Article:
MOHAMMED AL-SAMEEN (Oman) said Israel was racing against time to create a de facto situation in Jerusalem in order to define the city's future. The peace process was in danger of collapsing under irresponsible Israeli policies. Those policies and actions of Israel constituted a rejection of international agreements and United Nations resolutions.

He said Oman reaffirmed its support for the Palestinian people and for the complete withdrawal of Israel from Palestinian and Arab territories occupied since 1967. Israel should stop the construction of settlements in Jabal Abu Ghneim. It must respect agreements entered into with the Palestinians.

GEORGE SALIBA (Malta) said the item before the special session had been before the international community for some time. In the recent past, the Middle East had been blessed with the hope of a different future. The construction of new housing in East Jerusalem, however, stood in stark contradiction to that new hope.

He said the Middle East peace process was passing through a most critical stage. He hoped that the contacts made and the agreements reached would stand. Respect for the principles of international law were crucial to the achievement of a just and lasting solution to the question of Palestine. It would be through the courage of the leaders of the area that peace would be achieved. His Government called for the immediate cessation of the construction in East Jerusalem and for an end to other actions that militated against the peace process.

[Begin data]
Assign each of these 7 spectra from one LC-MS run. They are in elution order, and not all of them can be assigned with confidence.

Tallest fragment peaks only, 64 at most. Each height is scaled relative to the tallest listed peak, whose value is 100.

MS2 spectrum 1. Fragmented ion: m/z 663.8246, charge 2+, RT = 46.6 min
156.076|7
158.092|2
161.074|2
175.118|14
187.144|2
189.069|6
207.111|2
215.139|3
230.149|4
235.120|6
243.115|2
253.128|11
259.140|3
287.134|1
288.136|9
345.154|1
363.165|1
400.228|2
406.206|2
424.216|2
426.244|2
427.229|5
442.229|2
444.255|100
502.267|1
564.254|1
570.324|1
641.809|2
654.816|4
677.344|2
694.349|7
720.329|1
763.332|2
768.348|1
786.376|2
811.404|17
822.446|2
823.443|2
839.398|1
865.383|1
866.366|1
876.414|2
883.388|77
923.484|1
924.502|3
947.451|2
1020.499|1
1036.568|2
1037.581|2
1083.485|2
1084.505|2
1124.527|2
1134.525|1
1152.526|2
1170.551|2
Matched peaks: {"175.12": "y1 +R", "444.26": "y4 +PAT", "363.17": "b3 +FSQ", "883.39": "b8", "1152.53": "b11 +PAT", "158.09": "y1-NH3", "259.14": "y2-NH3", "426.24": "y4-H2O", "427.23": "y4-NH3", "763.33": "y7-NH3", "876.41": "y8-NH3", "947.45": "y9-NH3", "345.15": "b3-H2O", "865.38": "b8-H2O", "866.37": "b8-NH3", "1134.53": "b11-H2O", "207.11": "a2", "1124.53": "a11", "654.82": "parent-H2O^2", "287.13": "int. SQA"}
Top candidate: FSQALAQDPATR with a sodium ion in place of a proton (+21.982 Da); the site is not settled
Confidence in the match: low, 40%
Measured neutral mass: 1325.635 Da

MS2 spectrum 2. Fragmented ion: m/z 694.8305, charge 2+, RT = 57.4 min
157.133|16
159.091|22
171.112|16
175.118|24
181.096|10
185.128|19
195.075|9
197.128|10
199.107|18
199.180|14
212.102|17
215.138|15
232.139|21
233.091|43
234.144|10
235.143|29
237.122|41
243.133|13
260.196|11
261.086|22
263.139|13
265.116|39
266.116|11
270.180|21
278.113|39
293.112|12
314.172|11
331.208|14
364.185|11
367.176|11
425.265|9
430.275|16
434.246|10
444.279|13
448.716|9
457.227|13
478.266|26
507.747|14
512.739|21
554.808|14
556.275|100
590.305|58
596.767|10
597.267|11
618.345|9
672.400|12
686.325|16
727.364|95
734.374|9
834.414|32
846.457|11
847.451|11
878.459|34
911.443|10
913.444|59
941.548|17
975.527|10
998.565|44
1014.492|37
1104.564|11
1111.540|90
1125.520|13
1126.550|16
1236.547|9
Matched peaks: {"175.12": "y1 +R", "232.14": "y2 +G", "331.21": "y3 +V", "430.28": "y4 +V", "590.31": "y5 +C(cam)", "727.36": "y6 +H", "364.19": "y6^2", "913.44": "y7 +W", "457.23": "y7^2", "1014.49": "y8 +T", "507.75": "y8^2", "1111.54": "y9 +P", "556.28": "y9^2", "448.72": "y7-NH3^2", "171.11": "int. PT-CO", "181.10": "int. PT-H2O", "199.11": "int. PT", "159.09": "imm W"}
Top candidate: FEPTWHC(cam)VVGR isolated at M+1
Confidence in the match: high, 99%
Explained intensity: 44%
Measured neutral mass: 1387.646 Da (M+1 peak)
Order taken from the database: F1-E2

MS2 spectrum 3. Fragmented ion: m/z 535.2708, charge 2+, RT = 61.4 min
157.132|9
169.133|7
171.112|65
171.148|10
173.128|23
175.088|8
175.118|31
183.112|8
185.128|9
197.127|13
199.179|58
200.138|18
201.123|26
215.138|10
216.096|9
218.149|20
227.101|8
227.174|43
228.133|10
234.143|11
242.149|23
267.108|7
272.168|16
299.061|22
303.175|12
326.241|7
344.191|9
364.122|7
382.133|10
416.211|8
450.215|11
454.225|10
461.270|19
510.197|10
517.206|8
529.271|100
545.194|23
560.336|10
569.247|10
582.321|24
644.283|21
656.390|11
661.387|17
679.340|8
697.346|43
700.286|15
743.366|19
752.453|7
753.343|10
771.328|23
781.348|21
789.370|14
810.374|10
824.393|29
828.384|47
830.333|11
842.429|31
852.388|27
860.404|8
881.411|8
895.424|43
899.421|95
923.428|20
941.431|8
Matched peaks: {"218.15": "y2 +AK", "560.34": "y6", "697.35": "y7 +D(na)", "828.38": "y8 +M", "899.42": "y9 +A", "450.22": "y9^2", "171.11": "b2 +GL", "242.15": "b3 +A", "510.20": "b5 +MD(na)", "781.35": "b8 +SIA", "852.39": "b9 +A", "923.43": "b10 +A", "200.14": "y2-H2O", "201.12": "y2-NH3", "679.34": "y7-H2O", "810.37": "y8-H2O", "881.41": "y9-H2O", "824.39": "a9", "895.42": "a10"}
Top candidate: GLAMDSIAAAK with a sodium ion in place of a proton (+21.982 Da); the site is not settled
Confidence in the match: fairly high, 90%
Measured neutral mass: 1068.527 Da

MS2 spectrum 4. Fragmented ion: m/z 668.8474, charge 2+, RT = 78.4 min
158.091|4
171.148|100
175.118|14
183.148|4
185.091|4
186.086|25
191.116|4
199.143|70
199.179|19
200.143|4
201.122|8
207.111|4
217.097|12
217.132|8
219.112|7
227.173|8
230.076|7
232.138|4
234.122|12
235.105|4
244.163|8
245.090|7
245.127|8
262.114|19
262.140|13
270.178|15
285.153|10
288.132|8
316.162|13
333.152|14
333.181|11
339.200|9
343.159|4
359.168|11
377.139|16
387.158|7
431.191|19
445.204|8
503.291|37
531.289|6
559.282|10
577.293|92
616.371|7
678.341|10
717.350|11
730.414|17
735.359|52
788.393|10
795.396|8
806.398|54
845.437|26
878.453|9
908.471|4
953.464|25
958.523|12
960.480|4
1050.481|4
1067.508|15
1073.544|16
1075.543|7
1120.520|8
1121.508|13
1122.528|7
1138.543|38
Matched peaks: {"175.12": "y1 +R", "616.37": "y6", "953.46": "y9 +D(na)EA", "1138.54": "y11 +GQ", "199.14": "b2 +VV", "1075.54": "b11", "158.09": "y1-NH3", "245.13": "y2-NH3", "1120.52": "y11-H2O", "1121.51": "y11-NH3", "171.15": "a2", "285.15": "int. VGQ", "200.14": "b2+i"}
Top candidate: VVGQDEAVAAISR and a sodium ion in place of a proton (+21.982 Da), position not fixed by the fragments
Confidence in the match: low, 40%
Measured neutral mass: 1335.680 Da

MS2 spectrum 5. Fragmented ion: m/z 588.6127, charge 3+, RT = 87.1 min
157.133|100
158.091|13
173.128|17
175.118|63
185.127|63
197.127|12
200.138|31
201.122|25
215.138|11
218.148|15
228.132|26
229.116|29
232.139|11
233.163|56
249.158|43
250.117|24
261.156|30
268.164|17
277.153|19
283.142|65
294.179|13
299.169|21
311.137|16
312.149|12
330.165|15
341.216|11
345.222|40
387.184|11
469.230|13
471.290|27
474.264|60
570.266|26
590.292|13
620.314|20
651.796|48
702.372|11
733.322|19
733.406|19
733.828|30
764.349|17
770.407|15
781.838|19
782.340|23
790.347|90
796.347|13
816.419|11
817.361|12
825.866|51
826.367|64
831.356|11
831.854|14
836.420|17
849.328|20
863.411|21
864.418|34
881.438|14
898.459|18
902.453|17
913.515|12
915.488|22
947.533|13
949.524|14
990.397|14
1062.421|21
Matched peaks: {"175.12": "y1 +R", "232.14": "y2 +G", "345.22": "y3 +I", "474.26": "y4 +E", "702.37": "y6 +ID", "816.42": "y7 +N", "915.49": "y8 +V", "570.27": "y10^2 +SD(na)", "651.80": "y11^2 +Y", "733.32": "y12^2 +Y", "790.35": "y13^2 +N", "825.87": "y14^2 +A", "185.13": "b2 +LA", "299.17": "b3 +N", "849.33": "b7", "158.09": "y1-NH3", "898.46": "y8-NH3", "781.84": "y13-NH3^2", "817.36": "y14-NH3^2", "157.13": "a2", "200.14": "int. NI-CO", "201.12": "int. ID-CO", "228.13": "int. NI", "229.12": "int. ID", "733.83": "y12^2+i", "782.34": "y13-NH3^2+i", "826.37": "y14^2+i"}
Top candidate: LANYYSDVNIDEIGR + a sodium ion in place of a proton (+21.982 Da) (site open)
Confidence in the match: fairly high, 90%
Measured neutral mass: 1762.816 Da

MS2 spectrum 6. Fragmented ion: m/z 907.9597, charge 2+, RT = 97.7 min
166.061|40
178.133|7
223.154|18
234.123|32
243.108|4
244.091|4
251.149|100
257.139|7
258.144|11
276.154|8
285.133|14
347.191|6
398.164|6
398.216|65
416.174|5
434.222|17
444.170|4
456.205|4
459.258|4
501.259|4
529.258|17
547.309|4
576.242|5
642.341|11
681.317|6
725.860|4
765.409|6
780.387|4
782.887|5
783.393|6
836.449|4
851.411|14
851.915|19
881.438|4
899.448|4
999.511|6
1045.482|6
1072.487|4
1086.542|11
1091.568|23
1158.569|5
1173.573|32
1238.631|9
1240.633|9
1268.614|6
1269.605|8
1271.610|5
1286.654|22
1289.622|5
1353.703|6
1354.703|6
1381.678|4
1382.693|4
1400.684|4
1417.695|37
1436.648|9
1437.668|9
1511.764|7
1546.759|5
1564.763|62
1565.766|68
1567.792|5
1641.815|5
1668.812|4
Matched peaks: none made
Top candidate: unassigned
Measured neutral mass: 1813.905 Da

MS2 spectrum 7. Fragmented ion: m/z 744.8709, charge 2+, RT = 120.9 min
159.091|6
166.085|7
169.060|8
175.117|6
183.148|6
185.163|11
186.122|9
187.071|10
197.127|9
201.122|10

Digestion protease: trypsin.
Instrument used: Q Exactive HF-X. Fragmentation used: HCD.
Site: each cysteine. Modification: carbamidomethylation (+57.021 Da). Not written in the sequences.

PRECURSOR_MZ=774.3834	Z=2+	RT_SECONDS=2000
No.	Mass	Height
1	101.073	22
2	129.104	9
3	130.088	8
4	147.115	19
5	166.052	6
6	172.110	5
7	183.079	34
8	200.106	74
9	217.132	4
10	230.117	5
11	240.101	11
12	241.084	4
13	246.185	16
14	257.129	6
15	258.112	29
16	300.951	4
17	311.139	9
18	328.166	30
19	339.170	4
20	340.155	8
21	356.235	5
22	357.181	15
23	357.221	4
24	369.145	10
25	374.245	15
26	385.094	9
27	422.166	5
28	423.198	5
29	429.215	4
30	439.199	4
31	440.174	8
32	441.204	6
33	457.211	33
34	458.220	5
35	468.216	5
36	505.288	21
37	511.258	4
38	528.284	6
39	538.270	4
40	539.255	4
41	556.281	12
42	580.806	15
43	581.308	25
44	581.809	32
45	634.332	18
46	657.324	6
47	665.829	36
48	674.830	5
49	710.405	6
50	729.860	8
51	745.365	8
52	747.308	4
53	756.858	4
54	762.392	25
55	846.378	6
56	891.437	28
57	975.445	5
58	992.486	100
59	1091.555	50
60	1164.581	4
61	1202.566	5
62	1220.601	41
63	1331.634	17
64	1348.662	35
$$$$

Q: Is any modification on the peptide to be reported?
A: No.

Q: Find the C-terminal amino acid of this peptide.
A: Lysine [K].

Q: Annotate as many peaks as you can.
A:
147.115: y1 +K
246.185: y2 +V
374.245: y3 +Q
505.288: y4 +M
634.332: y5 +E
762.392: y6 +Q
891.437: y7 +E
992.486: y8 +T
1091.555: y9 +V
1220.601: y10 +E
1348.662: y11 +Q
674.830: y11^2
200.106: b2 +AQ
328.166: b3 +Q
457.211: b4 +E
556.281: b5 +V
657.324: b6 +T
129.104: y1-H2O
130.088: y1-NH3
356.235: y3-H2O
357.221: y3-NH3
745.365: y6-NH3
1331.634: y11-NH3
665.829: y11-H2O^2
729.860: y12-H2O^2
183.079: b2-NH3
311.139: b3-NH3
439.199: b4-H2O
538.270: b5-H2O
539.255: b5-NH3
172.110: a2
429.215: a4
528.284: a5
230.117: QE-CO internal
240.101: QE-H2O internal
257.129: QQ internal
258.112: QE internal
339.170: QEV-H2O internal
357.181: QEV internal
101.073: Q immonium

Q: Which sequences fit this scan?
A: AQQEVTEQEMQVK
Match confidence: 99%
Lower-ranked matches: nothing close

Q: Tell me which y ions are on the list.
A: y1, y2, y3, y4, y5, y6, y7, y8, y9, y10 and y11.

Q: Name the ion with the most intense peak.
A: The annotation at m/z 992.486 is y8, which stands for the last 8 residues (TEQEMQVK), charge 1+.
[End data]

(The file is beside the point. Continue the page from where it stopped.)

RAVAN A.G. FARHADI (Afghanistan) said the fragile peace process had been dangerously threatened. The building of settlements in East Jerusalem contravened United Nations resolutions. The occupying Power was doing everything to change the character of Jabal Abu Ghneim. Previous Security Council resolutions had said such actions were illegal. Carrying out construction on occupied territories destroyed confidence-building instead of promoting it. The world community must call on Israel to end its settlement activities and work for peace. He hoped the draft resolution to be introduced tomorrow would be adopted.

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PRAKASH SHAH (India) said that once again the General Assembly was meeting due to the stalemate of the Security Council. He recalled that the Non-Aligned Movement, meeting in New Delhi two weeks ago, had said that collective and effective measures should be taken immediately at the United Nations to redress the problem caused by the failure of the Security Council to discharge its responsibilities, because of the unfortunate lack of unanimity of its permanent members. It was in pursuance of that proposal that the Assembly was meeting today, he said.

Israel, he continued, must cease the construction of new settlements in Jabal Abu Ghneim. What was most important at this point in time was for the international community to intensify its efforts to restore and build confidence. The need of the hour was to restore and build mutual confidence in the Middle East.